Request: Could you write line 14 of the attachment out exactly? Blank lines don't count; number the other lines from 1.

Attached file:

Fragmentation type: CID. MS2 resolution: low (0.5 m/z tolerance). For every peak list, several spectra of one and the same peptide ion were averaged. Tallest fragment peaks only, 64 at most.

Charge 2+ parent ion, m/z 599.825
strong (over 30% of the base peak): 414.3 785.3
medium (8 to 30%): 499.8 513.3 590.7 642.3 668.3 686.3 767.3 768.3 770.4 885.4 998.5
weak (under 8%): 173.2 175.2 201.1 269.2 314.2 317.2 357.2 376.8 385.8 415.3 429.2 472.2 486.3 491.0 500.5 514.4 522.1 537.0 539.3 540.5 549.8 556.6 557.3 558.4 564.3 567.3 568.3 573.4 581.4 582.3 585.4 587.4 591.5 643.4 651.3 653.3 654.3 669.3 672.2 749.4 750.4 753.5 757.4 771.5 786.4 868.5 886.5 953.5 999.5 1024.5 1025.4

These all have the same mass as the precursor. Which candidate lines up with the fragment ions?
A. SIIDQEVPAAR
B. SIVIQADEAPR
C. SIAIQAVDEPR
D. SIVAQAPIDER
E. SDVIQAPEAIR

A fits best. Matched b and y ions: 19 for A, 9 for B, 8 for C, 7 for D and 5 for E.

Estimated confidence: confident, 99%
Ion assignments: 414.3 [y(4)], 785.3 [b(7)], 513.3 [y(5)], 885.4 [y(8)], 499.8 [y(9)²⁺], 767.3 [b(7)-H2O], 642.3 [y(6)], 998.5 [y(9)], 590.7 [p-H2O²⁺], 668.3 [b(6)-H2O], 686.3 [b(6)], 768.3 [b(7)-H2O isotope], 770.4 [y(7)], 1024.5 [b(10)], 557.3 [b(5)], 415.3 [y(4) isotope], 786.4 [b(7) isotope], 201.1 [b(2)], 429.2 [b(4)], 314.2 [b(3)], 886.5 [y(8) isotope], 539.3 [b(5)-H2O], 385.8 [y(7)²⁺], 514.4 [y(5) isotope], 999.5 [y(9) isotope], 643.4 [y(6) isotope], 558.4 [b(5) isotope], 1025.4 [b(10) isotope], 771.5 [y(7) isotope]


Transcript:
Ion assignments: 414.3 [y(4)], 785.3 [b(7)], 513.3 [y(5)], 885.4 [y(8)], 499.8 [y(9)²⁺], 767.3 [b(7)-H2O], 642.3 [y(6)], 998.5 [y(9)], 590.7 [p-H2O²⁺], 668.3 [b(6)-H2O], 686.3 [b(6)], 768.3 [b(7)-H2O isotope], 770.4 [y(7)], 1024.5 [b(10)], 557.3 [b(5)], 415.3 [y(4) isotope], 786.4 [b(7) isotope], 201.1 [b(2)], 429.2 [b(4)], 314.2 [b(3)], 886.5 [y(8) isotope], 539.3 [b(5)-H2O], 385.8 [y(7)²⁺], 514.4 [y(5) isotope], 999.5 [y(9) isotope], 643.4 [y(6) isotope], 558.4 [b(5) isotope], 1025.4 [b(10) isotope], 771.5 [y(7) isotope]